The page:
(One article I found to be interesting)
Public diplomacy is a role that all Foreign Service Officers must undertake to a certain extent. At the same time, it is a separate career track of its own and the officers in that track play a crucial role in shaping international perceptions of the United States of America. Every post around the world is different, but here is an example of what a typical day may look like.
I haven’t personally had the chance to do a tour as a Public Diplomacy (PD) officer yet so this hypothetical day is based primarily on my impressions of what my PD colleagues do. If there are any veteran PD officers reading want to call me out or add to the conversation in the comments, I’m very open to that.
Typically in a larger embassy, PD officers will be divided between working on the press side of things or dealing with cultural affairs. In our example, we will play the role of a first tour officer in a medium-sized embassy in Europe where we are doing a little bit of everything. As with all of the Day in the Life posts, this is just a basic example of what your day may look like. Your experience may vary.
8:00am – You arrive at your desk and log on to the computer. As it boots up, you start looking over both the local and American newspapers to see what concern relations between the U.S. and your host country. You know that one of the senior locally engaged staff will also provide a round-up of the day’s news, but you like to check for yourself. Your grasp of the foreign language certainly isn’t as strong as a locals, but you did spend about 8 months studying it before starting so you might as well put it to good use.
9:00am – You have a meeting with your boss, the Public Affairs Officer (PAO). The PAO is senior PD officer at post and overseas both the press and cultural affairs sections. You work closely with her and have the great opportunity to learn a bit about both sides of the shop. You are also learning about grant management, another important part of PD. At today’s meeting, you are discussing the Ambassador’s upcoming holiday party. There will be a private party for embassy staff and family, but the Ambassador is also hosting an official event with local government officials, VIPs, and press in attendance. You are in charge of managing the press portion and also writing a draft speech for the Ambassador. You show your boss what you have so far and she suggests a few changes.
10:00am – You return to your desk to work some more on the Ambassador’s speech. You do a bit of research to compare American holiday traditions along with the host country. The Ambassador’s speech will be translated by one of the embassy interpreters so you meet with him to be certain everything seems clear. The event isn’t for another week, but you know the Ambassador often likes to add his own style to a speech so you want to get to him early.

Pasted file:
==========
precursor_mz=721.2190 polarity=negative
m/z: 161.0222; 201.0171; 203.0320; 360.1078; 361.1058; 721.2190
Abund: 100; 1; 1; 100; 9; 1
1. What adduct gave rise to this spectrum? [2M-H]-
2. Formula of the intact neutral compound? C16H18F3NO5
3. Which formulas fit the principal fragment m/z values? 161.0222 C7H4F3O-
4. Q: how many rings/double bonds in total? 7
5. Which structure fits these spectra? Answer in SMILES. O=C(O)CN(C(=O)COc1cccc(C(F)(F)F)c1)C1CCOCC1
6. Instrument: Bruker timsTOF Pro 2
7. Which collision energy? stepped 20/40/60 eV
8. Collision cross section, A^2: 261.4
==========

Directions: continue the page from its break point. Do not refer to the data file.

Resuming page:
11:00am – The embassy has a rather active Facebook and Twitter community. You monitor both to look for questions and references and answer them or direct the community to a more appropriate resource. Many of the questions are consular related and you direct them to the embassy website for more information on the visa process.
12:30pm – You join the other first and second tour officers for lunch with the DCM. As entry level FSOs, you’re all still learning the ropes and it is the role of the DCM to help guide your career.
2:00pm – The PD section manages a significant amount of money in the form of grants. Although you do not have a grants warrant, you are eager to learn more about this complicated process. You are helping out the embassy grants officer with some monitoring and agree to make a few calls to local universities to see how they have been using the grant money the embassy gave them. All of this is carefully recorded in their file.
4:00pm – It is crunch time for the people handling the Fulbright program at post. The embassy receives an enormous amount of applications for the program and often needs all the help it can get in reading them all and determining who should move forward in the process. You spent and hour going over the applications and making the tough call about who will get their dream trip to the U.S.
5:00pm – You leave work at an early hour today because you have a work event later in the evening.
6:30pm – You meet the Ambassador and the PAO at a local television station. The Ambassador is doing a live interview on a local news program. You are there primarily to assist as needed, and to watch and learn.
8:00pm – The interview was a success and the Ambassador is happy. You head home and get to bed early so you can go in early tomorrow. You want to see the news first thing to see if there is any reaction to the Ambassador’s television appearance.
– See more at: http://www.foreignservicetest.com/day-life-public-diplomacy-officer/#sthash.LQcWr31B.dpuf